Cancer cell growth and development issues have been linked to the antibacterial agent, Triclosan, an active ingredient in the popular American Dental Association-endorsed toothpaste, Colgate Total. Triclosan is being tested for safety in a variety of consumer products, including cutting boards, toys, and hand soap. The ingredient is widely used in products for the antibacterial qualities.
Consumer companies are phasing the ingredient out after receiving news that it could be causing cancer. In May, voters in Minnesota voted to ban the use of triclosan in most products, but researchers are concerned that the over-the-counter drug could be doing damage to millions, as they put the potentially harmful drug in their mouths on a daily basis.
Colgate does not plan to remove the cancer linked ingredient from Colgate Total brand toothpaste. In defending their decision they have cited the extensive testing which was done prior to the ingredient being approved as an over-the-counter drug in 1997. Recently, the reports Colgate is citing have come under attack, as Bloomberg News recently reported finding information in the
studies that show they were conducted by scientists that worked for Colgate. The FDA reportedly had concerns about triclosan when lab rats and mice showed adverse effects from the antibacterial agent.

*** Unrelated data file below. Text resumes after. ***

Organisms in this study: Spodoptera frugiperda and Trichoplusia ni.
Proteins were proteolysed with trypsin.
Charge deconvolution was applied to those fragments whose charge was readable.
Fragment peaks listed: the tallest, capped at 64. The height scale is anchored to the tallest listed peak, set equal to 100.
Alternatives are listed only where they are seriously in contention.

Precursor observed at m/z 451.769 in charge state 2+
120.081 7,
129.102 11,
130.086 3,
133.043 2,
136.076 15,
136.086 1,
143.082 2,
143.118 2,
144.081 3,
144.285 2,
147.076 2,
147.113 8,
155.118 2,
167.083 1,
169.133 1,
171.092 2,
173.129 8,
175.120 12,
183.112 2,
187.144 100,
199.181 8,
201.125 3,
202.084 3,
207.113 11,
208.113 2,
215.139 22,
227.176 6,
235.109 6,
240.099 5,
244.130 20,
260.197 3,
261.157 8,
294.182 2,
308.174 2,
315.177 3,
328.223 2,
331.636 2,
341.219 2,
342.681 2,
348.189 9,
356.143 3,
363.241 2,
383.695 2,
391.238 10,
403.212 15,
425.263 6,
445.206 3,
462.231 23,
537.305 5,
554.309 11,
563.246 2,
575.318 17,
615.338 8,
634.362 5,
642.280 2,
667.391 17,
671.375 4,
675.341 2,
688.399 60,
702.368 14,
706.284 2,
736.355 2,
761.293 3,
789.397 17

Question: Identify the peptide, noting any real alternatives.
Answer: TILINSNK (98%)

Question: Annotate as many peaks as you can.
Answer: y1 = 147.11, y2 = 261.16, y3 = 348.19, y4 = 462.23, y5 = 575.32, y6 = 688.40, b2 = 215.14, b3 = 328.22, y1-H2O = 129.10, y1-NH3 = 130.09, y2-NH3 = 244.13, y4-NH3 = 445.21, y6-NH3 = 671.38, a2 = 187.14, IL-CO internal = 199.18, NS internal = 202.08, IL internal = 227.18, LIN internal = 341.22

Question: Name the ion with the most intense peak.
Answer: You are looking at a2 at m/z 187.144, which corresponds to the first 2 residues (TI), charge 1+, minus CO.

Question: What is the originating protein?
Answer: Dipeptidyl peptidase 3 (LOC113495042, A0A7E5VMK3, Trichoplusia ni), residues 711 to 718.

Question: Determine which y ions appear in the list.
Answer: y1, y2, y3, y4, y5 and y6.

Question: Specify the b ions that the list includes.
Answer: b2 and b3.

However, the Colgate scientists who conducted the studies told the FDA the ingredient only carried a potential threat when consumed in large quantities. The reports, which were released under the Federal Open Information Act, show that triclosan caused fetal bone malformation in lab mice during the studies that were done in 1997. Additionally, recent studies of the antibacterial used in Colgate toothpaste found that the drug causes breast cancer in both human cells and in mice. The scientists who conducted the recent studies told Bloomberg News that the information released under FOIA caused concern about the process the FDA uses to approve ingredients for use in consumer products.
In 2003 the Center for Disease Control (CDC) conducted a study of 2,517 people, 75 percent of those tested had the over-the-counter drug in their urine. Colgate still maintains that the drug only causes adverse effects when consumed in large quantities and the spokesperson for Colgate, Thomas DiPiazza recently stated, “In the nearly 18 years that Colgate Total has been on the market in the U.S. there has been no signal of a safety issue from adverse-event reports.”
The findings on triclosan are not just causing concern over the drug itself, they are also raising concerns about the FDA process for approving over-the-counter drugs. People feel the FDA, an agency that is supposed to be committed to protecting consumers, should not depend on the findings of a company that is trying to obtain approval for a product for which they will be benefiting from monetarily, as there is a potential for a company’s scientists to be biased in their findings.
Research showing adverse effects from the drug was available to the FDA in 1997 when they approved the use of triclosan. However, the FDA did not demand that additional testing be done. The FDA instead approved the use of triclosan as an over-the-counter drug based solely on information from studies conducted by Colgate and a statement by the company, in which they stated the ingredient was only linked to cancer and other harmful effects when consumed in large quantities.
By Amy Gilmore